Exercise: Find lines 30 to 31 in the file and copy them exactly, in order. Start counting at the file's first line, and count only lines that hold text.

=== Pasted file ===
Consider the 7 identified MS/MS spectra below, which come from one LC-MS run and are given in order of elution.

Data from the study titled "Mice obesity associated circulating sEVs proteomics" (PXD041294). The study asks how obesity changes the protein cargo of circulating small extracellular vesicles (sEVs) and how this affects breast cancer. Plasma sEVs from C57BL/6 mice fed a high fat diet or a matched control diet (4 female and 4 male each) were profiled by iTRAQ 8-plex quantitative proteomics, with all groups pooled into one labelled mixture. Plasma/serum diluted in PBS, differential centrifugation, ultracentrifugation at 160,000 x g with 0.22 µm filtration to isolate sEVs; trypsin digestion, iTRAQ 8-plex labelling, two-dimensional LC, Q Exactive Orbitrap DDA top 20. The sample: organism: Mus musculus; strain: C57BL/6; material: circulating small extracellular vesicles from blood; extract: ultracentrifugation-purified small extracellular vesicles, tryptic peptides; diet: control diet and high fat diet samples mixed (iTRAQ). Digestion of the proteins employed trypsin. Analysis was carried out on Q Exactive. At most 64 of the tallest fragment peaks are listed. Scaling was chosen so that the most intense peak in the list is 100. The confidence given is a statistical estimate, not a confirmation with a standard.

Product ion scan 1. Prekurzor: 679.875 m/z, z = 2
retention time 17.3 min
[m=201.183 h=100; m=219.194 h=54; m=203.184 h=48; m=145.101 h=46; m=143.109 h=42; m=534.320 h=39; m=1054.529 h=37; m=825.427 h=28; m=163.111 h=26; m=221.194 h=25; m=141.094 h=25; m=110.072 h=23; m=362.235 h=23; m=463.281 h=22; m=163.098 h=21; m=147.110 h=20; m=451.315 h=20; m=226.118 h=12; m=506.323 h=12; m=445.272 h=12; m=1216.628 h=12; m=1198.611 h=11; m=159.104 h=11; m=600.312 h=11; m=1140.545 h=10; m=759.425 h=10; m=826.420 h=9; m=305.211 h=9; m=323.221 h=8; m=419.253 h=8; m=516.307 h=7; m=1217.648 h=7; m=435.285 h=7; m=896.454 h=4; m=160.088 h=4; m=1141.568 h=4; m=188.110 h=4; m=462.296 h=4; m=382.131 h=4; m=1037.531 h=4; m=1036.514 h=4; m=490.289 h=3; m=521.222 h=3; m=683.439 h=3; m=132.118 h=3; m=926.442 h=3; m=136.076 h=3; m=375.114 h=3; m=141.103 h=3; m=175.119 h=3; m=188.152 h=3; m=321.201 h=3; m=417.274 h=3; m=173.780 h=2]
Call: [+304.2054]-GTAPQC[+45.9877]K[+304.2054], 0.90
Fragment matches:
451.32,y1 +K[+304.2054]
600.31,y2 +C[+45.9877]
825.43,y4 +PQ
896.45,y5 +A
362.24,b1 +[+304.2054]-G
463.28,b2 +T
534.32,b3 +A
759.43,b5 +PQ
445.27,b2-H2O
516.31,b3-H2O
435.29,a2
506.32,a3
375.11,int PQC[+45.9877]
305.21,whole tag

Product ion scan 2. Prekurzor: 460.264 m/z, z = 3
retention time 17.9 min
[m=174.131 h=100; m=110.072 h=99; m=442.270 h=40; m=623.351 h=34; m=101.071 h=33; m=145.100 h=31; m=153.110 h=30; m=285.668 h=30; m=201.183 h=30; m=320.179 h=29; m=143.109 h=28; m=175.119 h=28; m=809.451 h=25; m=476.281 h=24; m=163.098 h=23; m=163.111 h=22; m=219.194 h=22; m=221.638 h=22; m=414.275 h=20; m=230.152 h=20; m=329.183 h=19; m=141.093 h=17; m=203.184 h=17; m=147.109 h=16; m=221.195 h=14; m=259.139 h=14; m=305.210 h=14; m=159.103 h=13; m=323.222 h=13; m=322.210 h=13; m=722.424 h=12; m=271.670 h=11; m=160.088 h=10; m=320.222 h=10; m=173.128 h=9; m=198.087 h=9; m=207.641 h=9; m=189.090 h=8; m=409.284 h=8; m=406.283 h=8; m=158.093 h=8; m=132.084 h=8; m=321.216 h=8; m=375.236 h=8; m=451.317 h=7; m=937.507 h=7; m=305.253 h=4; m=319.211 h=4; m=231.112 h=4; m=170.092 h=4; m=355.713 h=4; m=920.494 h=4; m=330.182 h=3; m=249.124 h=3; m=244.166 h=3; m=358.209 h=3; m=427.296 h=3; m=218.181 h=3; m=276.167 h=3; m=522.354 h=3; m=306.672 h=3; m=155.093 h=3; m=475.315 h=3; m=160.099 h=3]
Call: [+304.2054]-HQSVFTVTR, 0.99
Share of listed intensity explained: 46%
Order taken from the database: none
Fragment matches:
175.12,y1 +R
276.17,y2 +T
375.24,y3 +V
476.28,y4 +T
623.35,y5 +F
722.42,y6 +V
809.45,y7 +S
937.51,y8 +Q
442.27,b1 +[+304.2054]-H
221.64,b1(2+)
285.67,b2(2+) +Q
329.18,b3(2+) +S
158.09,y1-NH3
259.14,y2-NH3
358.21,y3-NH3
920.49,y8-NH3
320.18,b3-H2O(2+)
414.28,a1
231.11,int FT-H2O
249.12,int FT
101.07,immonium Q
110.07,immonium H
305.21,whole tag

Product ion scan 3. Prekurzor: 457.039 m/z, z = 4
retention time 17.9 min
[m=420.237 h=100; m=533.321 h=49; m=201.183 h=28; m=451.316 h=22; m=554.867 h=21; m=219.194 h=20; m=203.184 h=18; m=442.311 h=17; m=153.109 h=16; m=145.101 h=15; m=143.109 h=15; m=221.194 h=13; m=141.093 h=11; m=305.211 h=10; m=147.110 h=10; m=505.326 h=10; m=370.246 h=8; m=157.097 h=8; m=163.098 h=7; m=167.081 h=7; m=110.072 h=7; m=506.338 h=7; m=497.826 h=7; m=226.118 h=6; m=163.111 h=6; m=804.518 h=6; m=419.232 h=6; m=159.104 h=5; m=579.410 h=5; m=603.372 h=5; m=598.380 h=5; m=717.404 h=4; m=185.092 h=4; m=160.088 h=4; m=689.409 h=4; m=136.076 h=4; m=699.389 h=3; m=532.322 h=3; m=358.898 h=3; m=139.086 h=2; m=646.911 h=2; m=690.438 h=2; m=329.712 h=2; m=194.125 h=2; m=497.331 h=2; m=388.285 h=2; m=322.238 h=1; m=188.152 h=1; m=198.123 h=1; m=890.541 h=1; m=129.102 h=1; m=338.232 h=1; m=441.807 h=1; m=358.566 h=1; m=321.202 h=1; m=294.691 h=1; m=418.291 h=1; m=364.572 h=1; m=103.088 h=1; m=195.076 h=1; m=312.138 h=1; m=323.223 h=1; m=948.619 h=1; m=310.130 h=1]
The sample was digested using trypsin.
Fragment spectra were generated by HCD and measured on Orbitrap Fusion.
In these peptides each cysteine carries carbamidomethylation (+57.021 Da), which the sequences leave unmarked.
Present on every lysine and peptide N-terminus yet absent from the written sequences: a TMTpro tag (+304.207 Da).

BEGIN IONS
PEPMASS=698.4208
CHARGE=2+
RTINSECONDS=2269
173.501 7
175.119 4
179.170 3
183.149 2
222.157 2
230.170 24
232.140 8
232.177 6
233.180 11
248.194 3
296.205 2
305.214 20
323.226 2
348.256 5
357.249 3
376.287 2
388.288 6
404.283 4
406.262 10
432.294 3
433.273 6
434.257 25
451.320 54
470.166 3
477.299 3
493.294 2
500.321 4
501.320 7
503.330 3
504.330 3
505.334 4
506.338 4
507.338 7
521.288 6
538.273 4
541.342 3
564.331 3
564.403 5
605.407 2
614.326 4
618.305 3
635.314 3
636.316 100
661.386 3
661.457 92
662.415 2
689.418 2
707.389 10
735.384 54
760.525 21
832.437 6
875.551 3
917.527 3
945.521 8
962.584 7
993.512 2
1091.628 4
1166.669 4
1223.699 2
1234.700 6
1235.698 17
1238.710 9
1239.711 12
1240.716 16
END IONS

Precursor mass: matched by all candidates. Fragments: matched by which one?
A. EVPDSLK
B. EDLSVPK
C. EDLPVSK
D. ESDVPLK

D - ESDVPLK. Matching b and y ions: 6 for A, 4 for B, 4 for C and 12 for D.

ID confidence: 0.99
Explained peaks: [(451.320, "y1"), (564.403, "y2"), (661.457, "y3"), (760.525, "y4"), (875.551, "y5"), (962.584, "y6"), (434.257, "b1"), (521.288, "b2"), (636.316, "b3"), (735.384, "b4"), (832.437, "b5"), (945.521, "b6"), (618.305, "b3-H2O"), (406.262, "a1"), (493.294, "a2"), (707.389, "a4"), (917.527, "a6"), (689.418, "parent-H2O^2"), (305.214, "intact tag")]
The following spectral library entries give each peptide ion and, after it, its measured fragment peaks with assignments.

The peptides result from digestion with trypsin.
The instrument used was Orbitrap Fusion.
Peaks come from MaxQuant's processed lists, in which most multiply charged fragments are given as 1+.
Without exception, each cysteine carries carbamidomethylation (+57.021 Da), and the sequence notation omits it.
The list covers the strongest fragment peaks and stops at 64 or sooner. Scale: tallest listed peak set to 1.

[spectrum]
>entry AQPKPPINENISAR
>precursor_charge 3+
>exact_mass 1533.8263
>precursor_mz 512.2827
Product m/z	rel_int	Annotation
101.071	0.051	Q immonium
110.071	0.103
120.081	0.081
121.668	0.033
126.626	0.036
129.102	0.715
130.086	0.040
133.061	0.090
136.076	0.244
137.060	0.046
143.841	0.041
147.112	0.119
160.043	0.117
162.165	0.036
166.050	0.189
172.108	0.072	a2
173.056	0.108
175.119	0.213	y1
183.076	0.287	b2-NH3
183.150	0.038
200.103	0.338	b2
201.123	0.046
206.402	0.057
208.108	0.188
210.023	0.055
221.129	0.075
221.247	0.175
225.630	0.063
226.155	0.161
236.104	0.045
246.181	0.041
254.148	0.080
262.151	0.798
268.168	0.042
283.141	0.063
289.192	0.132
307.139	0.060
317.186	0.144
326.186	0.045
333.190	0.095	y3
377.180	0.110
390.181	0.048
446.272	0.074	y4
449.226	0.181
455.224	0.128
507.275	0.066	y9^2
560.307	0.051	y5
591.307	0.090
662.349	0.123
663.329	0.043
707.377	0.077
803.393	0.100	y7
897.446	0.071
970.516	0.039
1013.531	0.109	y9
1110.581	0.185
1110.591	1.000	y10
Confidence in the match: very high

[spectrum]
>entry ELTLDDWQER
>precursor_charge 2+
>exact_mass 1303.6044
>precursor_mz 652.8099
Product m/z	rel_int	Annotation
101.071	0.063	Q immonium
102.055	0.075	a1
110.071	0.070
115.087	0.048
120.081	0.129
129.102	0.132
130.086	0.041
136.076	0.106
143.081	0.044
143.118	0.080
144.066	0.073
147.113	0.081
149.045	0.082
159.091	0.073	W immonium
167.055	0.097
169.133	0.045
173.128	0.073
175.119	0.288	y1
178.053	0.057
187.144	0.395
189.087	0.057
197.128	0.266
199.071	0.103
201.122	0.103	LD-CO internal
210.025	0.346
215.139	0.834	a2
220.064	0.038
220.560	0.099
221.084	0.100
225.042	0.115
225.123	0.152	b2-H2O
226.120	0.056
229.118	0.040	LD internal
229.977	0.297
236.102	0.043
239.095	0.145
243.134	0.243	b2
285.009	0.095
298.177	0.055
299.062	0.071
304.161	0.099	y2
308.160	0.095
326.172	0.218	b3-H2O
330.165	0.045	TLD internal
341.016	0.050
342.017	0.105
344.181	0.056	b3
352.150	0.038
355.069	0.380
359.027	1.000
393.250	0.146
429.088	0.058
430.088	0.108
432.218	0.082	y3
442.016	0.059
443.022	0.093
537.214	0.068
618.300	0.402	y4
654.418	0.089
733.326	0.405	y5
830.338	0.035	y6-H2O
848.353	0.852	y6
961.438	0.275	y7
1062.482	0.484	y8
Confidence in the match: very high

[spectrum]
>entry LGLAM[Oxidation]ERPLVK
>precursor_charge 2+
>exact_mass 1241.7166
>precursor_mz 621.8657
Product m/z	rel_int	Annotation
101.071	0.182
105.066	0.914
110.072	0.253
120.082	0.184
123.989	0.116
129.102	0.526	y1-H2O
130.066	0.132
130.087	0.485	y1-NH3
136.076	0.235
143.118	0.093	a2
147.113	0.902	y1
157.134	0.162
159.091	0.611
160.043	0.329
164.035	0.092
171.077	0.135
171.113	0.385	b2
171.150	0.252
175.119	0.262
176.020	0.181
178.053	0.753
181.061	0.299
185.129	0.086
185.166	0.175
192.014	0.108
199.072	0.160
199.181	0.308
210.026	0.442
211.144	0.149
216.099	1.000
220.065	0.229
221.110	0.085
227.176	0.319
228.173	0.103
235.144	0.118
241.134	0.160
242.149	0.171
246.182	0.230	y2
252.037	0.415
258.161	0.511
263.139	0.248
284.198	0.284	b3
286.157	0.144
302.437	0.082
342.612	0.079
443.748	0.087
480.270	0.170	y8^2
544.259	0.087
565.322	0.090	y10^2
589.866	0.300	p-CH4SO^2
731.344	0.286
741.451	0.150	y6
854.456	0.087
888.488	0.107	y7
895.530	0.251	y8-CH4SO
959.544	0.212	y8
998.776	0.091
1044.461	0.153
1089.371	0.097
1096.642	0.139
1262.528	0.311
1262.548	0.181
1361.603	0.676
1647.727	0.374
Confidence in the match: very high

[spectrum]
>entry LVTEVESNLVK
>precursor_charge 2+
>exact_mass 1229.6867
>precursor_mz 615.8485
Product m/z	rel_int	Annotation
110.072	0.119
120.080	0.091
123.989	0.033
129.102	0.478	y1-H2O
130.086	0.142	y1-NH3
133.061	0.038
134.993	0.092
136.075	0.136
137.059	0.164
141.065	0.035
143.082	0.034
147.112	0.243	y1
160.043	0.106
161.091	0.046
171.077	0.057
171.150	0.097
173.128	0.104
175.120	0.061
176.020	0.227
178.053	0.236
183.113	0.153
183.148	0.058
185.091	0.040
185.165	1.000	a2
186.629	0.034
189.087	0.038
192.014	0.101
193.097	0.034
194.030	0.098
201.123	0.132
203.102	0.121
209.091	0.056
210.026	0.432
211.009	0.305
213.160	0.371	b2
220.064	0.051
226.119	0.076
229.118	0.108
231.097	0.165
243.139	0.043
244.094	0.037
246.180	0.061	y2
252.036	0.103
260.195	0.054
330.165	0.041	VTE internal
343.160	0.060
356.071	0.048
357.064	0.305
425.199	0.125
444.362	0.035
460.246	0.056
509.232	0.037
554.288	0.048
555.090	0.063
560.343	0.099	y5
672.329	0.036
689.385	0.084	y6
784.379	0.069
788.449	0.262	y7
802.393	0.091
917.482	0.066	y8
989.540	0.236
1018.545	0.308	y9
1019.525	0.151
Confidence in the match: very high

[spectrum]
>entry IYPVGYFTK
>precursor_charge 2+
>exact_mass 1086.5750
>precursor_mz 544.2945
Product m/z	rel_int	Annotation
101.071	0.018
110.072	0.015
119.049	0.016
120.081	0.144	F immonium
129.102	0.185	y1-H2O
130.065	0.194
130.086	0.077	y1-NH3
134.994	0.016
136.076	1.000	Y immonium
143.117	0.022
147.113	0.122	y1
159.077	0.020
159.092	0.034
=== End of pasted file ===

276.17,y2 +T
375.24,y3 +V